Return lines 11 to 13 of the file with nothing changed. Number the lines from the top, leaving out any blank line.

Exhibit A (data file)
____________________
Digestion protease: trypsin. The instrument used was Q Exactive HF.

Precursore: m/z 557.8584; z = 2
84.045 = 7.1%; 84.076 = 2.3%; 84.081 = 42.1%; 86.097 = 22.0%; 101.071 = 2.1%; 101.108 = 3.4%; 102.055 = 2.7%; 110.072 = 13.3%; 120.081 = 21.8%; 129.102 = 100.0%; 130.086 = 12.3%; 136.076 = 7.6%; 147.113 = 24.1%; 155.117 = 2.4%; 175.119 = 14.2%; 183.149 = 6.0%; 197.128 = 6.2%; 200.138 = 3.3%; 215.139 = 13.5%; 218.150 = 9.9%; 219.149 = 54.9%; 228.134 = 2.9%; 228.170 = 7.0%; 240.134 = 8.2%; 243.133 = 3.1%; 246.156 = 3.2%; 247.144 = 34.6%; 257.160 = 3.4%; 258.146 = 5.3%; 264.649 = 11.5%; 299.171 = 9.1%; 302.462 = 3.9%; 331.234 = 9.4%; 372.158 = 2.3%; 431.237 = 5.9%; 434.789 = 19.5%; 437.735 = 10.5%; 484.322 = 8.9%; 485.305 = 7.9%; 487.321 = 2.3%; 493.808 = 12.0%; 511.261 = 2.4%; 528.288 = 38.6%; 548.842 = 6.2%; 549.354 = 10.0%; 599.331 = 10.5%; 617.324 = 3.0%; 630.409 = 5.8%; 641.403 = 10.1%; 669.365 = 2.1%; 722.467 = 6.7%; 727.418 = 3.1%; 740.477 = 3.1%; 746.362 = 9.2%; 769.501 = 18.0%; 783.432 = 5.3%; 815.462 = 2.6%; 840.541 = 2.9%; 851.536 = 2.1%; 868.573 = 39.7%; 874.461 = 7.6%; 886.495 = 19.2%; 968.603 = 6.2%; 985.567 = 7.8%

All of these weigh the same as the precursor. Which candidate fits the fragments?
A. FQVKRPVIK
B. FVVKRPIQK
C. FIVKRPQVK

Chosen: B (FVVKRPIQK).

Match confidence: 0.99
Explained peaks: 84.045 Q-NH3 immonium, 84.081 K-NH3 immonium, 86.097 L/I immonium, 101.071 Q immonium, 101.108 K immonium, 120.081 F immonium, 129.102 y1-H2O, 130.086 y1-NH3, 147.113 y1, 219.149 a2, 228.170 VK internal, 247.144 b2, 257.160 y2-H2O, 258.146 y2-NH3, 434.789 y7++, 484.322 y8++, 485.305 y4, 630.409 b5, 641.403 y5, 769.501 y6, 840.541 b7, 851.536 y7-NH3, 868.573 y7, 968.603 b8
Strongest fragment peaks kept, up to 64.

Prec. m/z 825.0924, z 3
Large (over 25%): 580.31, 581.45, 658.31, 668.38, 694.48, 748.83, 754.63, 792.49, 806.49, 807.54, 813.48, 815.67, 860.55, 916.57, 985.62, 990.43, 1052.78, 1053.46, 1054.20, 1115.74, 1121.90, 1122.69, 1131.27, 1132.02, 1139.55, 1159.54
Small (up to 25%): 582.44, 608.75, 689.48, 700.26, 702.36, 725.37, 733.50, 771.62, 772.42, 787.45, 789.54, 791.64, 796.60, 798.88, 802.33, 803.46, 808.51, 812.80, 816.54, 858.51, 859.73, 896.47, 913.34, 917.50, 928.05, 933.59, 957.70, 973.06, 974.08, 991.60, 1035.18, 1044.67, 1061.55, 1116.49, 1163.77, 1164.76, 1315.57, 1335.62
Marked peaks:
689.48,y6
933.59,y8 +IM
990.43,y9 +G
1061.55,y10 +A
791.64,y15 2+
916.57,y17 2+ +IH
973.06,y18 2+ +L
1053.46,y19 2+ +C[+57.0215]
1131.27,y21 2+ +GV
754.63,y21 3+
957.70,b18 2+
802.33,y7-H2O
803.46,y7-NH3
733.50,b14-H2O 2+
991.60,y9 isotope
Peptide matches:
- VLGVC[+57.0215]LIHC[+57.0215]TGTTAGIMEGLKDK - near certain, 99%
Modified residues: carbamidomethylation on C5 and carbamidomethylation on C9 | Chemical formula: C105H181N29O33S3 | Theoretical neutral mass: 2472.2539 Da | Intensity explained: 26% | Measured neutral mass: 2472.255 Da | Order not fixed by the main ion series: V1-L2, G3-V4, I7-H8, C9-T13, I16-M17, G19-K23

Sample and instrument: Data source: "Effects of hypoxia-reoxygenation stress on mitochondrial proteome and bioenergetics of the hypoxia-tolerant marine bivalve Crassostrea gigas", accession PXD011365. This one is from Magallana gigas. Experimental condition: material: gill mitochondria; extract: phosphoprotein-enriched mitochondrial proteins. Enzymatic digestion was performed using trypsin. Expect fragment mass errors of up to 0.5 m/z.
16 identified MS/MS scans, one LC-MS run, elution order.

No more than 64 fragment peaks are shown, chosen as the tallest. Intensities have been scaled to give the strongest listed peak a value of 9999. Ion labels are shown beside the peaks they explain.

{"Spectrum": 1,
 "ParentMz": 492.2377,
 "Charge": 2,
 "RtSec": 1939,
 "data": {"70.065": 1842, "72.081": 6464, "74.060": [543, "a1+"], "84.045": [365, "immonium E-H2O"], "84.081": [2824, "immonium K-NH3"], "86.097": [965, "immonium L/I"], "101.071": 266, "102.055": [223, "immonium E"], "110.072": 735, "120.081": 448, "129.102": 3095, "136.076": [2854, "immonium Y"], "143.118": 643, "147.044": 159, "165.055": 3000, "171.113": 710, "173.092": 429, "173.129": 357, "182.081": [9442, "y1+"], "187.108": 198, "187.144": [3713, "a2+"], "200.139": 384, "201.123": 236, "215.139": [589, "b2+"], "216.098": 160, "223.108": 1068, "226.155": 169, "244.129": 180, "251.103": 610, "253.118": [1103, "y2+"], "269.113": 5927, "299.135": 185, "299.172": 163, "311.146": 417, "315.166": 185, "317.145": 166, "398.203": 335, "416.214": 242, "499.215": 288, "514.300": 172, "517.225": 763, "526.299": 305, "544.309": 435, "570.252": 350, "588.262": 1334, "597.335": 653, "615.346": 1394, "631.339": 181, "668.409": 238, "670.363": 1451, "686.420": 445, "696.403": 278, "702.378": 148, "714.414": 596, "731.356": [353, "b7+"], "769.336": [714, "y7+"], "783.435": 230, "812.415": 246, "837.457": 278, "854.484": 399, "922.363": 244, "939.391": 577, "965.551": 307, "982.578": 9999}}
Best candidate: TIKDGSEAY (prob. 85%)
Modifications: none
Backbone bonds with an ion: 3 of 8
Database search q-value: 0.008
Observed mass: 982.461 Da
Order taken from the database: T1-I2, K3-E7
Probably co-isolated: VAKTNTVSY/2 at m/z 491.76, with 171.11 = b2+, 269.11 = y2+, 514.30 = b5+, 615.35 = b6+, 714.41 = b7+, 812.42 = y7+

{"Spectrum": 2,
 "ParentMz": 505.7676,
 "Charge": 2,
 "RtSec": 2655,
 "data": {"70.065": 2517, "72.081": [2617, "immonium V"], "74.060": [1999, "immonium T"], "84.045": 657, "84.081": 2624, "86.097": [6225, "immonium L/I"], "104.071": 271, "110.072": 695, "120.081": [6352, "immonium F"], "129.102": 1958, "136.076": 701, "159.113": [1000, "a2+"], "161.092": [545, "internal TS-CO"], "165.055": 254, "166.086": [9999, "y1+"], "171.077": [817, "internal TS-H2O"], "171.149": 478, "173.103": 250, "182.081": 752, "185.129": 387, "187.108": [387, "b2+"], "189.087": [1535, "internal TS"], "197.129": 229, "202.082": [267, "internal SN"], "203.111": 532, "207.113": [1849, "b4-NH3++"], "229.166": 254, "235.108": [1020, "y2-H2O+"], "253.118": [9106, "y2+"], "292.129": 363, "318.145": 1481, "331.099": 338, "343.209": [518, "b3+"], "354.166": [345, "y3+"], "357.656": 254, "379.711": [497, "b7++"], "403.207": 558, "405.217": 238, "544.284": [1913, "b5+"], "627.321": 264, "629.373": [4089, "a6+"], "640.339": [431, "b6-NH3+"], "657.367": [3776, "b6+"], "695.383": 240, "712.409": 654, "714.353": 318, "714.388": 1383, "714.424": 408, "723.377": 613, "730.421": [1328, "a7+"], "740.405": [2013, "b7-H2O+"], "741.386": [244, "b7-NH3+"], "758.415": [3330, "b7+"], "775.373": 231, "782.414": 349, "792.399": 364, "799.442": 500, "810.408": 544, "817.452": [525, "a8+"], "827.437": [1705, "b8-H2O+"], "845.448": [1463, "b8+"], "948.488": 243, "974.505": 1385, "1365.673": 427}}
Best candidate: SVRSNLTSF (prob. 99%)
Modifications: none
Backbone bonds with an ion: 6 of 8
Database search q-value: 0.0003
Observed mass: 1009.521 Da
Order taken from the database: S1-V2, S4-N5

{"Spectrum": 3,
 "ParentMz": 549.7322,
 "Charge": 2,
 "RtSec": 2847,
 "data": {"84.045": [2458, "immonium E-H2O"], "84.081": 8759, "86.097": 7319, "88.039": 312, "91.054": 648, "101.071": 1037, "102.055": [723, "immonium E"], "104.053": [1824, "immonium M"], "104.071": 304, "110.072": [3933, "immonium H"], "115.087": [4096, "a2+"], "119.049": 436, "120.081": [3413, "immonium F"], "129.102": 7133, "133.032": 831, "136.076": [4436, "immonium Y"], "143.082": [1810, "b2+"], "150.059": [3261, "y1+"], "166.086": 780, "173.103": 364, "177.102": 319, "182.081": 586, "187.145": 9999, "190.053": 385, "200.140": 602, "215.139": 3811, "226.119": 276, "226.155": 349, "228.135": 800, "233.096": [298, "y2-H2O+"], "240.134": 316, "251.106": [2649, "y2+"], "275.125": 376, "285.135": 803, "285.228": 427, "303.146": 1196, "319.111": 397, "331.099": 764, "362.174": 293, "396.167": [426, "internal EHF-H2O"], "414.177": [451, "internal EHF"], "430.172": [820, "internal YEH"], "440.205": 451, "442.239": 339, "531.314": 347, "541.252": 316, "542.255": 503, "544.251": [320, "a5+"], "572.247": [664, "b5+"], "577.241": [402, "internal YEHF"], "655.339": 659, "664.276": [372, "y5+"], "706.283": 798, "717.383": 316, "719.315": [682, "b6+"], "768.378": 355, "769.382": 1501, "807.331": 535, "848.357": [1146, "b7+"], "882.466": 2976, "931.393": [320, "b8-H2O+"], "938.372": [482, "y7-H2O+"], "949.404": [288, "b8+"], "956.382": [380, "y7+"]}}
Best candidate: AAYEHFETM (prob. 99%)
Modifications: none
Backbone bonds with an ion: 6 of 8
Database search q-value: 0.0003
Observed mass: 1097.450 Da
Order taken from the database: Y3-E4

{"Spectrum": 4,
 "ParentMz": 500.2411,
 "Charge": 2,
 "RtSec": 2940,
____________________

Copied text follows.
Strongest fragment peaks kept, up to 64.

Prec. m/z 825.0924, z 3
Large (over 25%): 580.31, 581.45, 658.31, 668.38, 694.48, 748.83, 754.63, 792.49, 806.49, 807.54, 813.48, 815.67, 860.55, 916.57, 985.62, 990.43, 1052.78, 1053.46, 1054.20, 1115.74, 1121.90, 1122.69, 1131.27, 1132.02, 1139.55, 1159.54